"At Long Last Love" (1975)--Starring Madeline Kahn, Burt Reynolds, and Cybill Shepherd.  Legendary critical and financial disaster I first saw on The Late Show in the 1970's, when the song (You're The Top) where Shepherd danced herself behind a curtain and had to beat her way out back to the camera's view and Duilio del Prete's unintelligible first number hadn't been edited out and replaced with alternate takes.  The re-edited film depends on the skill of the cast, especially trained singer Madeline Kahn, to put over the eighteen Cole Porter songs in this tribute to early 1930's musicals.  Cybill Shepherd is a plus, despite a decided tendency to stray off-key.  Burt Reynolds gets by on charm.  Fine, Art Deco sets and art direction are by Jerry Wunderlich and John Robert LLoyd, respectively.  Cinematography is by Laszlo Kovacs. Eileen Brennan is funny, especially where she parodies Theda Bara and Pola Negri.  The re-edited ALLL deserves another look.

 

"The North Star" (1943)--Starring Anne Baxter and Walter Huston.  TNS has a good script, fine performances by Huston and Baxter, and a very good score by Aaron Copland.  Unfortunately, the script is heavy-handed and most of the performers announce their fate in their first ten minutes onscreen; for example, one character says to another "We don't have to worry about him, he's not the kind of person who kills":  we know the character who spoke will die at the hand of the one "who does not kill", and so on.

 

Favorite film--The Trouble With Harry (1955).

 

Least favorite--The North Star (1943).

 

 Surprise of the Week--At Long Last Love (1975).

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I saw five movies this week.  Old Acquaintance benefits from a good Bette Davis performance.  Miriam Hopkins plays the obnoxious witch, but considering that the men in the movie are such drips, I'm inclined to view the women with more sympathy.  The Neon Demon is another example where Nicholas Windling Refn shows he had more style than brains.  And since much of the style is borrowed from Fellini and Lynch, it's ultimately negligible.  At least Drive has a couple of well played out scenes.  Belladona of Sadness is both an innovative seventies animated film and flawed pornography.  Coming at a time when making animated feature films was incredibly time consuming and expensive, it shows some ingenuity (panning shots of an illustrated shot) and later considerable creativity and originality.  On the other hand, the way the heroine is objectified is ultimately objectionable.  The Curse of Fu Manchu is very silly, but also objectionable.  It's silly that the Chinese villains are played by Boris Karloff and Myrna Loy.  It's silly that at one point a hero threatens to arrest the bad doctor in the name of the British Empire, even though they're in Mongolia.  It's silly that it's not clear how getting the sword of Genghis Khan is going to help Karloff's plans.  But it's also clearly racist,and in a paranoid, contemptible way.  Mountains May Depart is an interesting, but not entirely successful drama about a love triangle in contemporary China that moves from 1999 to 2025, that deals with Jia Zhangke's overarching theme of a rapidly changing and increasingly commercial China.  Part of the problem was that my DVD had problem playing fifteen minutes of it.  More seriously, there was a lack of focus, both on the characters in the triangle, and in the larger point.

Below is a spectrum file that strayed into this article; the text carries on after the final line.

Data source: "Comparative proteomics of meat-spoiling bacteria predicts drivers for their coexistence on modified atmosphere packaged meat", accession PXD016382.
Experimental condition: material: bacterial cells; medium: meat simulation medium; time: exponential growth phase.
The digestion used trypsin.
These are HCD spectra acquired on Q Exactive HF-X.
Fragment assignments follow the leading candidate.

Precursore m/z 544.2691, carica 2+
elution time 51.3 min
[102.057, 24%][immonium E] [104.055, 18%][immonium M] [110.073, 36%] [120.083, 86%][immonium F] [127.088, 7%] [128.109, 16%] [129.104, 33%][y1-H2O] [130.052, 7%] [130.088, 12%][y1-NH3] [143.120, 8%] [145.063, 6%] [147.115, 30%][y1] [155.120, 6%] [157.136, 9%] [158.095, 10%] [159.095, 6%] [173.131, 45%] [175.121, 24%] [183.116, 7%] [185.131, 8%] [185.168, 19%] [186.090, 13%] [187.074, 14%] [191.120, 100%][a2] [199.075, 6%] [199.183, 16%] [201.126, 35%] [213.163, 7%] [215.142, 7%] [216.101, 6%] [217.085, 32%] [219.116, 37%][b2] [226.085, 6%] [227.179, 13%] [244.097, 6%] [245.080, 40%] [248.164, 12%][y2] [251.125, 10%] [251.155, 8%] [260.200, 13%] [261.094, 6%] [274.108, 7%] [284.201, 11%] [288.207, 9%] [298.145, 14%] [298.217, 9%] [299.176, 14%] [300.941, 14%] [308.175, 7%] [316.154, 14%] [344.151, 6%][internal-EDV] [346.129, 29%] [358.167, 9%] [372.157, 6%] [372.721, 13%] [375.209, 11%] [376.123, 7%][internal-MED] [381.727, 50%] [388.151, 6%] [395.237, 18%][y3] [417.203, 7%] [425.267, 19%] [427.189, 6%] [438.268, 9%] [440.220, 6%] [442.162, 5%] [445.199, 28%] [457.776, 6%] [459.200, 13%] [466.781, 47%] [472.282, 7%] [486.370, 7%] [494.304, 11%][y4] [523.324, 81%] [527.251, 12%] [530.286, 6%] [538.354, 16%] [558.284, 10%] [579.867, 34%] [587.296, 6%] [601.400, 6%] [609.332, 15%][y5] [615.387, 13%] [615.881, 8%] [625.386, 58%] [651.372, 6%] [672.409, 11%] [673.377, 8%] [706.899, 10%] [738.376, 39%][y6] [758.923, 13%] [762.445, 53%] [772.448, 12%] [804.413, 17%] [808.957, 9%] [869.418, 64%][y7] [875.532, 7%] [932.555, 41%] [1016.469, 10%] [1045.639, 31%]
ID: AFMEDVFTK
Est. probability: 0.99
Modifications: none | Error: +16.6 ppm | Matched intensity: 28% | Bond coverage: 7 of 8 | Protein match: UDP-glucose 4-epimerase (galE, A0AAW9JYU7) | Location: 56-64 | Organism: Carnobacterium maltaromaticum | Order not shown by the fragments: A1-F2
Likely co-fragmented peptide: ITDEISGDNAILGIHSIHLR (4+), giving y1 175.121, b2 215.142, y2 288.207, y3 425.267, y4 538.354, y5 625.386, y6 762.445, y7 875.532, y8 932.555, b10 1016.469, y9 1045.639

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I saw seven films for the first time last week:

 

"British Intelligence" (1940)--Above average programmer that Karloff starred in.  He is a spy in 1917  London, as is Margaret Lindsay.  Who is/are the double agent/s?  Film is barely an hour long, is well written and acted.  Worth a watch.  Can be found on YouTube and archivedotorg.

 

"The Guns of Fort Petticoat" (1957)--This western abruptly shifts tones from animated credits to more serious themes.  Audie Murphy deserts from a Colorado fort rather than participate in the 1864 massacre at Sand Creek, where Indian women and children are killed.  He takes it upon himself to warn the countryside of impending Indian attacks to avenge Sand Creek.  The men are gone, fighting the Civil War.  The women are turned into a fighting force with the help of Hope Emerson, who's the best performer in the film.  Movie is definitely worth a watch.

 

"Tight Spot" (1955)--Good noir has Ginger Rogers as a Mafia kingpin's ex-girlfriend.  She's released from prison by District Attorney Edward G. Robinson, who needs her testimony against the Mafia member.  Brian Keith is her guard.  Little known noir (to me) should be better known.  Rogers is sweet and sarcastic at the same time.  Recommended.

 

"Mr. Bug Goes to Town" (1941)--Hard to find cartoon is overly sweet and saccharine, but has some excellent animation and a Frank Loesser score to recommend it.  This was released two days before Pearl Harbor, and was a financial disaster.  I found this on archivedotorg, under an alternate name "Bugville".